Japan is to establish a particular oversight body for its nascent casino industry with effect from July 1 next year, it was announced on Wednesday.
A body referred to as the casino administration committee will initially have 95 staff and be an external bureau of the Cabinet Office.
It will reportedly be in charge of casino regulation, including licensing control, probity and background checks, but will not be involved in day-to-day oversight of casino operations. The industry’s operational phase will not be for several more years.
The information about the new body was given in the national government’s initial budget submission covering financial year 2019, GGRAsia has been told by local sources.
A cost of JPY6 billion (US$53.7 million) was mentioned in relation to establishing the casino administration committee, although it was not clear if that was a one-off expense to set it up, or reflected some form of annual running cost.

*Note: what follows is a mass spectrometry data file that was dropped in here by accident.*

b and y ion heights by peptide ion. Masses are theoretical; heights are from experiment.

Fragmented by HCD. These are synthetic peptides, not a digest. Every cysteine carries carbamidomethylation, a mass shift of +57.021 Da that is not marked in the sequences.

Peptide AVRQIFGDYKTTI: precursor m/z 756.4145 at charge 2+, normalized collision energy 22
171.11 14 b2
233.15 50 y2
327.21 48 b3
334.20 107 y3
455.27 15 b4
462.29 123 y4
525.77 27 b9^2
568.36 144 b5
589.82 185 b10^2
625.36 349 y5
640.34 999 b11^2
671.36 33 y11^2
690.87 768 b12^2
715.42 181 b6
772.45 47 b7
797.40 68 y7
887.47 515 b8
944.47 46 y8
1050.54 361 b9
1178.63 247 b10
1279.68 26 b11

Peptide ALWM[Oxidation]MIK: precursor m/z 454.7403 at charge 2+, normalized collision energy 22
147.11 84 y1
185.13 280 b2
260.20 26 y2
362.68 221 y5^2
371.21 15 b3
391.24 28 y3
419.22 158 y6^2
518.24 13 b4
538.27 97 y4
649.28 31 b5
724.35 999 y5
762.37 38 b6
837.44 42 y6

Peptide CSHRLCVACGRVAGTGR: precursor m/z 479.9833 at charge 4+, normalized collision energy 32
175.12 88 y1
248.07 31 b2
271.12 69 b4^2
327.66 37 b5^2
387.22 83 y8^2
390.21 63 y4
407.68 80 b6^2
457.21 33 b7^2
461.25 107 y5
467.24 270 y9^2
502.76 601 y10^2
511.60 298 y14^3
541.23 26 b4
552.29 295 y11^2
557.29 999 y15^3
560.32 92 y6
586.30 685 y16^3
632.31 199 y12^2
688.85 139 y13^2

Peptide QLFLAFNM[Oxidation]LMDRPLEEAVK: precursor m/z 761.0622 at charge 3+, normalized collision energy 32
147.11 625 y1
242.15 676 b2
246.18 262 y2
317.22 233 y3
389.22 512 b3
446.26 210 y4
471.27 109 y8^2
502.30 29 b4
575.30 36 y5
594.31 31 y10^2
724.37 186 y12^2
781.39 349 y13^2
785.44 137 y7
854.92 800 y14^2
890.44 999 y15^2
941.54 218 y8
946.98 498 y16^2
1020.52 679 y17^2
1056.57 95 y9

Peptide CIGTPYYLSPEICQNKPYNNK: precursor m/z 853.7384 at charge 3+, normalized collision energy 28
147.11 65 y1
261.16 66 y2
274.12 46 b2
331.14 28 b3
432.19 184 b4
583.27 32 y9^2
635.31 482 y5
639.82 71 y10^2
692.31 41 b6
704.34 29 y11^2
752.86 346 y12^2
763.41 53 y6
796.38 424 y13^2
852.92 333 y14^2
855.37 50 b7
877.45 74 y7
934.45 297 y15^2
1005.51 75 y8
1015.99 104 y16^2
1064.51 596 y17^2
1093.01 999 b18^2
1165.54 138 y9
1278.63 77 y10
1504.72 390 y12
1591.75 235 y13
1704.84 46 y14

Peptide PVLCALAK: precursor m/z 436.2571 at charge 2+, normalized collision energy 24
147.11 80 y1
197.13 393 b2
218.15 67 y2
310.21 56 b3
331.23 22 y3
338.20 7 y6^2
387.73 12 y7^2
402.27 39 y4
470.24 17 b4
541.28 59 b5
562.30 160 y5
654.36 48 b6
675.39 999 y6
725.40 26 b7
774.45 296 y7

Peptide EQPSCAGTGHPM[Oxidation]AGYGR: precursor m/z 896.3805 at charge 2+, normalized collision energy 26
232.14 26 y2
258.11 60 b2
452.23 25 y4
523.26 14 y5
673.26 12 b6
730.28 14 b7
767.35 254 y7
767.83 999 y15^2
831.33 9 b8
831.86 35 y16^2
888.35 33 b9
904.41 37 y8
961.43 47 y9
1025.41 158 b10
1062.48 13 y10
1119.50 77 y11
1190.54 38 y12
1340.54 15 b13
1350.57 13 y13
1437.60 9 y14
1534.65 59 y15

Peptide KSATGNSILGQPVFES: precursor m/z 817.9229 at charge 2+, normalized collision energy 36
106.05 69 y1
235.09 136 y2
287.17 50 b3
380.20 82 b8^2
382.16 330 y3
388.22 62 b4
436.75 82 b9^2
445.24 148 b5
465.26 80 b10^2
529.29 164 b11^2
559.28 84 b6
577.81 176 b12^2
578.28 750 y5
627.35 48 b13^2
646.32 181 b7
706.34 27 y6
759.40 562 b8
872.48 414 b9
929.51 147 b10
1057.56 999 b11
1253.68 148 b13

Japan’s parliament – currently in recess ahead of an expected extraordinary session in the autumn and winter – approved in July the Integrated Resorts (IR) Implementation Bill, the second of two pieces of enabling legislation.
It was recently reported that in early August, Japan’s Office of Integrated Resort Regime Promotion – known as the IR Promotion Secretariat – held briefings for officials of those local governments interested in hosting one of the up to three casino resorts that will be permitted in that country in a first phase of liberalisation.
The three briefings were reportedly closed to the media. The Nikkei news outlet reported that representatives from a total of 40 local governments attended the sessions.
It added that the briefings mostly dealt with an explanation of the IR Implementation Act and procedures to establish such venues and how local authorities could go about getting to the request for proposal stage.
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